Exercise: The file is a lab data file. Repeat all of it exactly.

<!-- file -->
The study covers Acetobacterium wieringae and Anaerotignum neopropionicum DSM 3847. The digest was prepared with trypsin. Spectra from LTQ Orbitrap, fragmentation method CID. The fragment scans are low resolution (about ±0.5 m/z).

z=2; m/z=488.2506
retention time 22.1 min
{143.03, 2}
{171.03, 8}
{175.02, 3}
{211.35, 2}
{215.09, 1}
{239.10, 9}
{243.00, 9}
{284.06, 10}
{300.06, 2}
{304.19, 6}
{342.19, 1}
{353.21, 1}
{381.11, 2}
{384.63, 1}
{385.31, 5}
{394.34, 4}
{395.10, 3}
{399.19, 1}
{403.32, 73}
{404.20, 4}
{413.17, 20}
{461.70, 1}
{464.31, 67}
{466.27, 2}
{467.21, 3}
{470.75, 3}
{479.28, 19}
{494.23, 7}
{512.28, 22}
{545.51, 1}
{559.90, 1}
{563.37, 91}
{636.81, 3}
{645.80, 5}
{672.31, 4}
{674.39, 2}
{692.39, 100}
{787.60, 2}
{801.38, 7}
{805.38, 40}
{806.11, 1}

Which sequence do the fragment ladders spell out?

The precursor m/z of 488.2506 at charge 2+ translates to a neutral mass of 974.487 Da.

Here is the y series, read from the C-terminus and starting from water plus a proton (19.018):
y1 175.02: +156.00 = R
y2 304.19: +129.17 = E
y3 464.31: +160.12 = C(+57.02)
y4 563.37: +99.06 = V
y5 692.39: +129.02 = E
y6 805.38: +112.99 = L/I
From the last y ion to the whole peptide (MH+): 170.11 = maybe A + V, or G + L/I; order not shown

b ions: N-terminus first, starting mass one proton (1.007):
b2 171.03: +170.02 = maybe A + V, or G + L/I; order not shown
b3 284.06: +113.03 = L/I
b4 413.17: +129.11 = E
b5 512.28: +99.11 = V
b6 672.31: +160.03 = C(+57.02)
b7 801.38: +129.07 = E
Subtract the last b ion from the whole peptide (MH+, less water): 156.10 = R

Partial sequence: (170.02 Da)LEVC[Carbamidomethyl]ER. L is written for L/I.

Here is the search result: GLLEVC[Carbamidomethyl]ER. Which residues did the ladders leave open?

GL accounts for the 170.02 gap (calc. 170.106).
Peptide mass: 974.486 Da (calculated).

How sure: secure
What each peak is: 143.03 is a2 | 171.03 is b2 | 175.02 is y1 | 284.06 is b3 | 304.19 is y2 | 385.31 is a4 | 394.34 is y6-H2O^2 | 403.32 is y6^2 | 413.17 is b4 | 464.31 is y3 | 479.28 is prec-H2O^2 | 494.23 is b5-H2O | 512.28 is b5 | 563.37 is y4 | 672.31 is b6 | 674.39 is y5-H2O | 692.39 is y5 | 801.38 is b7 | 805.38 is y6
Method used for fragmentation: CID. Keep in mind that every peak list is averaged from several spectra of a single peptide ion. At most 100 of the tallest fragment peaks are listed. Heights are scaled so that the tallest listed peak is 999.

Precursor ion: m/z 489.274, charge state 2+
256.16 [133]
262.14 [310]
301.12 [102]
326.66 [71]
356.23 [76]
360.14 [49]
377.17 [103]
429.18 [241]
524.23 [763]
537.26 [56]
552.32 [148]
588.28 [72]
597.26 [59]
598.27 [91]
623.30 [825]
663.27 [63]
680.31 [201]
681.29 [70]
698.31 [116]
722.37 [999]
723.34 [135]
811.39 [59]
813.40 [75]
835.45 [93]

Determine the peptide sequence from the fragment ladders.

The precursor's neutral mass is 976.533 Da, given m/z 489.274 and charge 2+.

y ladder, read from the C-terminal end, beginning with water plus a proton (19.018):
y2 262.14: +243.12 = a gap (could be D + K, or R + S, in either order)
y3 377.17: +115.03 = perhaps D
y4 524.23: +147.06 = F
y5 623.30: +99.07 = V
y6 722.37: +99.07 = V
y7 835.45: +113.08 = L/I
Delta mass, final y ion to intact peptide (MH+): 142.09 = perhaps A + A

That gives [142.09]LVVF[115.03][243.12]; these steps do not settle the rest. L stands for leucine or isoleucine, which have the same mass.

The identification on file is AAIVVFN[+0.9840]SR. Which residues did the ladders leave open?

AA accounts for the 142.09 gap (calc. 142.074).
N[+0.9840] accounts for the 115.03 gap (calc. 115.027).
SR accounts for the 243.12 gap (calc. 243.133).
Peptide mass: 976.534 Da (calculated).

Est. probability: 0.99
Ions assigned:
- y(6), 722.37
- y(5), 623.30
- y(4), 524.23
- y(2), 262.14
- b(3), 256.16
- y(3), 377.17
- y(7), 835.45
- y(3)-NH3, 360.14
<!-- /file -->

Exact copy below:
The study covers Acetobacterium wieringae and Anaerotignum neopropionicum DSM 3847. The digest was prepared with trypsin. Spectra from LTQ Orbitrap, fragmentation method CID. The fragment scans are low resolution (about ±0.5 m/z).

z=2; m/z=488.2506
retention time 22.1 min
{143.03, 2}
{171.03, 8}
{175.02, 3}
{211.35, 2}
{215.09, 1}
{239.10, 9}
{243.00, 9}
{284.06, 10}
{300.06, 2}
{304.19, 6}
{342.19, 1}
{353.21, 1}
{381.11, 2}
{384.63, 1}
{385.31, 5}
{394.34, 4}
{395.10, 3}
{399.19, 1}
{403.32, 73}
{404.20, 4}
{413.17, 20}
{461.70, 1}
{464.31, 67}
{466.27, 2}
{467.21, 3}
{470.75, 3}
{479.28, 19}
{494.23, 7}
{512.28, 22}
{545.51, 1}
{559.90, 1}
{563.37, 91}
{636.81, 3}
{645.80, 5}
{672.31, 4}
{674.39, 2}
{692.39, 100}
{787.60, 2}
{801.38, 7}
{805.38, 40}
{806.11, 1}

Which sequence do the fragment ladders spell out?

The precursor m/z of 488.2506 at charge 2+ translates to a neutral mass of 974.487 Da.

Here is the y series, read from the C-terminus and starting from water plus a proton (19.018):
y1 175.02: +156.00 = R
y2 304.19: +129.17 = E
y3 464.31: +160.12 = C(+57.02)
y4 563.37: +99.06 = V
y5 692.39: +129.02 = E
y6 805.38: +112.99 = L/I
From the last y ion to the whole peptide (MH+): 170.11 = maybe A + V, or G + L/I; order not shown

b ions: N-terminus first, starting mass one proton (1.007):
b2 171.03: +170.02 = maybe A + V, or G + L/I; order not shown
b3 284.06: +113.03 = L/I
b4 413.17: +129.11 = E
b5 512.28: +99.11 = V
b6 672.31: +160.03 = C(+57.02)
b7 801.38: +129.07 = E
Subtract the last b ion from the whole peptide (MH+, less water): 156.10 = R

Partial sequence: (170.02 Da)LEVC[Carbamidomethyl]ER. L is written for L/I.

Here is the search result: GLLEVC[Carbamidomethyl]ER. Which residues did the ladders leave open?

GL accounts for the 170.02 gap (calc. 170.106).
Peptide mass: 974.486 Da (calculated).

How sure: secure
What each peak is: 143.03 is a2 | 171.03 is b2 | 175.02 is y1 | 284.06 is b3 | 304.19 is y2 | 385.31 is a4 | 394.34 is y6-H2O^2 | 403.32 is y6^2 | 413.17 is b4 | 464.31 is y3 | 479.28 is prec-H2O^2 | 494.23 is b5-H2O | 512.28 is b5 | 563.37 is y4 | 672.31 is b6 | 674.39 is y5-H2O | 692.39 is y5 | 801.38 is b7 | 805.38 is y6
Method used for fragmentation: CID. Keep in mind that every peak list is averaged from several spectra of a single peptide ion. At most 100 of the tallest fragment peaks are listed. Heights are scaled so that the tallest listed peak is 999.

Precursor ion: m/z 489.274, charge state 2+
256.16 [133]
262.14 [310]
301.12 [102]
326.66 [71]
356.23 [76]
360.14 [49]
377.17 [103]
429.18 [241]
524.23 [763]
537.26 [56]
552.32 [148]
588.28 [72]
597.26 [59]
598.27 [91]
623.30 [825]
663.27 [63]
680.31 [201]
681.29 [70]
698.31 [116]
722.37 [999]
723.34 [135]
811.39 [59]
813.40 [75]
835.45 [93]

Determine the peptide sequence from the fragment ladders.

The precursor's neutral mass is 976.533 Da, given m/z 489.274 and charge 2+.

y ladder, read from the C-terminal end, beginning with water plus a proton (19.018):
y2 262.14: +243.12 = a gap (could be D + K, or R + S, in either order)
y3 377.17: +115.03 = perhaps D
y4 524.23: +147.06 = F
y5 623.30: +99.07 = V
y6 722.37: +99.07 = V
y7 835.45: +113.08 = L/I
Delta mass, final y ion to intact peptide (MH+): 142.09 = perhaps A + A

That gives [142.09]LVVF[115.03][243.12]; these steps do not settle the rest. L stands for leucine or isoleucine, which have the same mass.

The identification on file is AAIVVFN[+0.9840]SR. Which residues did the ladders leave open?

AA accounts for the 142.09 gap (calc. 142.074).
N[+0.9840] accounts for the 115.03 gap (calc. 115.027).
SR accounts for the 243.12 gap (calc. 243.133).
Peptide mass: 976.534 Da (calculated).

Est. probability: 0.99
Ions assigned:
- y(6), 722.37
- y(5), 623.30
- y(4), 524.23
- y(2), 262.14
- b(3), 256.16
- y(3), 377.17
- y(7), 835.45
- y(3)-NH3, 360.14